Even well-meaning pro-life Republicans will continue to shoot themselves in the foot as long as they subscribe to the view that equal protection of the right to life is conditional based on how a person is conceived.  That so many pro-life people (and politicians) have capitulated on the "rape exception" – the tacit agreement that society can execute certain children based on the crimes of their fathers – is a huge problem.  It grievously undermines the foundational pro-life argument that human beings in the womb, by virtue of their humanity, are people deserving protection.

Outside the rape exception, under no circumstances would anyone call it justice to kill one person for the crimes of another.  Republicans have skated on this issue, perhaps assuming that "the incidence of pregnancy from rape" is indeed so low that too few interested parties exist to confront them with the rhetorical morass inherent in such an inconsistent and incoherent position.

Rep. Chris Smith (R-N.J.), who sponsored H.R. 7, told NPR that "[t]he pain-capable legislation is only delayed. ... It'll be up on the floor soon."  In what form remains to be seen.

Drew Belsky is American Thinker's deputy editor.  Contact him at drew@americanthinker.com, and follow him on Twitter @DJB627.

Tuesday: "House leaders sticking with abortion bill despite defections."  Last night: "House pulls vote on 20-week abortion ban."

Republicans had hoped to court conservative constituents with a strong pro-life showing today, casting a vote on H.R. 36, the Pain-Capable Unborn Child Protection Act, on the same day as the March for Life.  The legislation would ban most abortions after 20 weeks' gestation, when children in the womb are fully developed and can feel pain.  But trouble with the legislation arose when Rep. Renee Ellmers (R-N.C.), along with "a number of GOP women[,] incited a last-minute revolt against one part of the measure."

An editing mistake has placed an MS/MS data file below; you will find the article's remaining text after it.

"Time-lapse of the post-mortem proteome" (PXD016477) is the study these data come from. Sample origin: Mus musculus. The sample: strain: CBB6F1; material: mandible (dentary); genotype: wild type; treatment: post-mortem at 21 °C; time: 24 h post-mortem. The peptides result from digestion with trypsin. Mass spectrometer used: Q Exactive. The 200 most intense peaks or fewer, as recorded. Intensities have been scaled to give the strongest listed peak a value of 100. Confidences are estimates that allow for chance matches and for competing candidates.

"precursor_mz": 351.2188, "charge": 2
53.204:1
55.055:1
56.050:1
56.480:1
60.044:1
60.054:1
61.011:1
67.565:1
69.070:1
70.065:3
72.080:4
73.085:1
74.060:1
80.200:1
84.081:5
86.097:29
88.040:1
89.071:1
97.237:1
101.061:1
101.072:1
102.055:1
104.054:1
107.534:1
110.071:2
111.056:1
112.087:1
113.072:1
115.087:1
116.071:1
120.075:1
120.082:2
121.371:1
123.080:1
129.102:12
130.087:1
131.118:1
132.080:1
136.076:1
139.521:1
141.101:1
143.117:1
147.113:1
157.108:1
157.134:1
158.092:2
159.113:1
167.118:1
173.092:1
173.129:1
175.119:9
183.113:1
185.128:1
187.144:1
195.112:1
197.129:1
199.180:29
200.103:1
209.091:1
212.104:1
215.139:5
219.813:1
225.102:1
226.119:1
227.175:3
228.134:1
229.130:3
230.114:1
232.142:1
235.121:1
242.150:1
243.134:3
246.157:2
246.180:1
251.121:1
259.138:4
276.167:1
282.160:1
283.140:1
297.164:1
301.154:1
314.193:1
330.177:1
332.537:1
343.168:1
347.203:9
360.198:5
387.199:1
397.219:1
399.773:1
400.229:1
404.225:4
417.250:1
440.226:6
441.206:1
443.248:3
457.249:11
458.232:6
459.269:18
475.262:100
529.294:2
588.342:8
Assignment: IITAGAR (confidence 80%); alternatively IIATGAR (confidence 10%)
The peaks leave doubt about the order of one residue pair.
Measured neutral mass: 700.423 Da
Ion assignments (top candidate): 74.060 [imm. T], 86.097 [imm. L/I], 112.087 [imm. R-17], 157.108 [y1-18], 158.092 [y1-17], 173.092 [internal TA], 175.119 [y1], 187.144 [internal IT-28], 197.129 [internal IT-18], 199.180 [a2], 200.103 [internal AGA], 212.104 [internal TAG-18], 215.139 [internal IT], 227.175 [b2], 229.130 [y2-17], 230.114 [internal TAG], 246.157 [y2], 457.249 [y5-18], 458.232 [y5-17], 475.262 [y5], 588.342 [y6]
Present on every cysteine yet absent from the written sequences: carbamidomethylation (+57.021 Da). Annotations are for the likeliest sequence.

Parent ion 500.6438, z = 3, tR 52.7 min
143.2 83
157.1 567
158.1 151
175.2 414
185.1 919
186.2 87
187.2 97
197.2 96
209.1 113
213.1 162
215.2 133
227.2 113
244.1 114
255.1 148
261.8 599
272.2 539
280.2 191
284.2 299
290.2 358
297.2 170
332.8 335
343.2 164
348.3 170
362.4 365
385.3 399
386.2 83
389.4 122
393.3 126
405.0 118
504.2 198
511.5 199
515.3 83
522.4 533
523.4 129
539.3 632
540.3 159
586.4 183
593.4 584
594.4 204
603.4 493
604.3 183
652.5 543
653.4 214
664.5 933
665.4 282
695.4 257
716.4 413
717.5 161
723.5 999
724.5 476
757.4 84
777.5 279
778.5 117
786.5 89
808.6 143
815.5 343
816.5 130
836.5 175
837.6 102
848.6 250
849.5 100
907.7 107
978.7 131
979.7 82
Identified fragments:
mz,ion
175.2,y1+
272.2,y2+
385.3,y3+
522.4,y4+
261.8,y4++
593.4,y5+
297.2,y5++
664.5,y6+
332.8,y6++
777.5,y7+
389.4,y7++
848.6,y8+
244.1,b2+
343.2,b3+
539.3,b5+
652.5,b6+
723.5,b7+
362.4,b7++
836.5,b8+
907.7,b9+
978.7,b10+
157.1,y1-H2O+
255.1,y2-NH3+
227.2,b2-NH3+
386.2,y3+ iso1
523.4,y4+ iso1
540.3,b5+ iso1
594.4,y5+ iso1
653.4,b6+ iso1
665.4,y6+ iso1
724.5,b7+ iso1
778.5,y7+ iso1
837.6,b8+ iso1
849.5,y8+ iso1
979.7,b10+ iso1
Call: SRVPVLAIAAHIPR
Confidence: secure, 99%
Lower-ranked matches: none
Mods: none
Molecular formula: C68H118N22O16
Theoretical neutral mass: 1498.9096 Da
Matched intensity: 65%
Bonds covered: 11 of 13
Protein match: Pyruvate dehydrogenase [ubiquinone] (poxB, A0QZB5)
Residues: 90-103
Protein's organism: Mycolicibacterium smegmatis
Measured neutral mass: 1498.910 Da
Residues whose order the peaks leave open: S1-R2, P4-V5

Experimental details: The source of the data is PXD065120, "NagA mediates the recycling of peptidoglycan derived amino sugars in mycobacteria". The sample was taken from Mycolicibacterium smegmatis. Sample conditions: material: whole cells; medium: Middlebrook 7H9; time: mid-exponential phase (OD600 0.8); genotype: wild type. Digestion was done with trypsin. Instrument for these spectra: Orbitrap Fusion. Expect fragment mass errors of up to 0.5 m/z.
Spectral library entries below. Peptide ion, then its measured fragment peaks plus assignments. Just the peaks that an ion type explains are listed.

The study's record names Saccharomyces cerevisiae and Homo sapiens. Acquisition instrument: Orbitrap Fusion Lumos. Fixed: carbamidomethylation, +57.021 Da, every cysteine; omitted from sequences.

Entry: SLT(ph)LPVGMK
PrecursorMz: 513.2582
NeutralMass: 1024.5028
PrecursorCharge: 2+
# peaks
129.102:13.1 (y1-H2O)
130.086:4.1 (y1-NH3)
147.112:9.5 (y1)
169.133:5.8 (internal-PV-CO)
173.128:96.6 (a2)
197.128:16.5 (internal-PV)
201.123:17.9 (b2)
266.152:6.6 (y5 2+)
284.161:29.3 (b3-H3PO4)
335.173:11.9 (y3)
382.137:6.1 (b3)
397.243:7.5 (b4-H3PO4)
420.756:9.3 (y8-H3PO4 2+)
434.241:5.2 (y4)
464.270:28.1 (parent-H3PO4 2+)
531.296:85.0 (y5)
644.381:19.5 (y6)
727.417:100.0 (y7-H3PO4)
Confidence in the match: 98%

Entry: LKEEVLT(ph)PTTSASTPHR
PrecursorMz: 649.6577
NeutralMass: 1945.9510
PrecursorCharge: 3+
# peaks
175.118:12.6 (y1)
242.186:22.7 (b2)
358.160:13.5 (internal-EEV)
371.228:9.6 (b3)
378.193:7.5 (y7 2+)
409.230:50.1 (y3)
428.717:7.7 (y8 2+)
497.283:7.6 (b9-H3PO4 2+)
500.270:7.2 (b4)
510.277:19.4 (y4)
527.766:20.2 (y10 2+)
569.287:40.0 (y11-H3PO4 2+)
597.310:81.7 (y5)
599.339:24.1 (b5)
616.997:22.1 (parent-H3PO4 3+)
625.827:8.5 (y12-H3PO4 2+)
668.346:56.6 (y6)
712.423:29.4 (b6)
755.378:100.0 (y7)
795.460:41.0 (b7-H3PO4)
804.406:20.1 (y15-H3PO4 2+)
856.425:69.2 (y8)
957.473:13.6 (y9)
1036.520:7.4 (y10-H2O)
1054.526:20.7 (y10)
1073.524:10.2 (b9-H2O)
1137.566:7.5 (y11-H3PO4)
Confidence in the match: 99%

Ellmers and her fellows took issue with the specific language of the "rape exception": unlike in most other abortion legislation, where an allegation of rape invalidates all restrictions whatsoever, in H.R. 36, a mother seeking an abortion in the case of rape would have to report the crime to the police.  The Washington Examiner reports that Ellmers withdrew her sponsorship over the issue, though she said she would still vote for H.R. 36 if it came to the floor.

In the wake of Ellmers's defection, GOP leadership have pulled H.R. 36.  Having made a point of timing the bill's vote to coincide with the March for Life, they intend to replace it with H.R. 7, the No Taxpayer Funding for Abortion Act, which seeks to undo some of the many, many disturbing ways Obamacare funds elective abortions.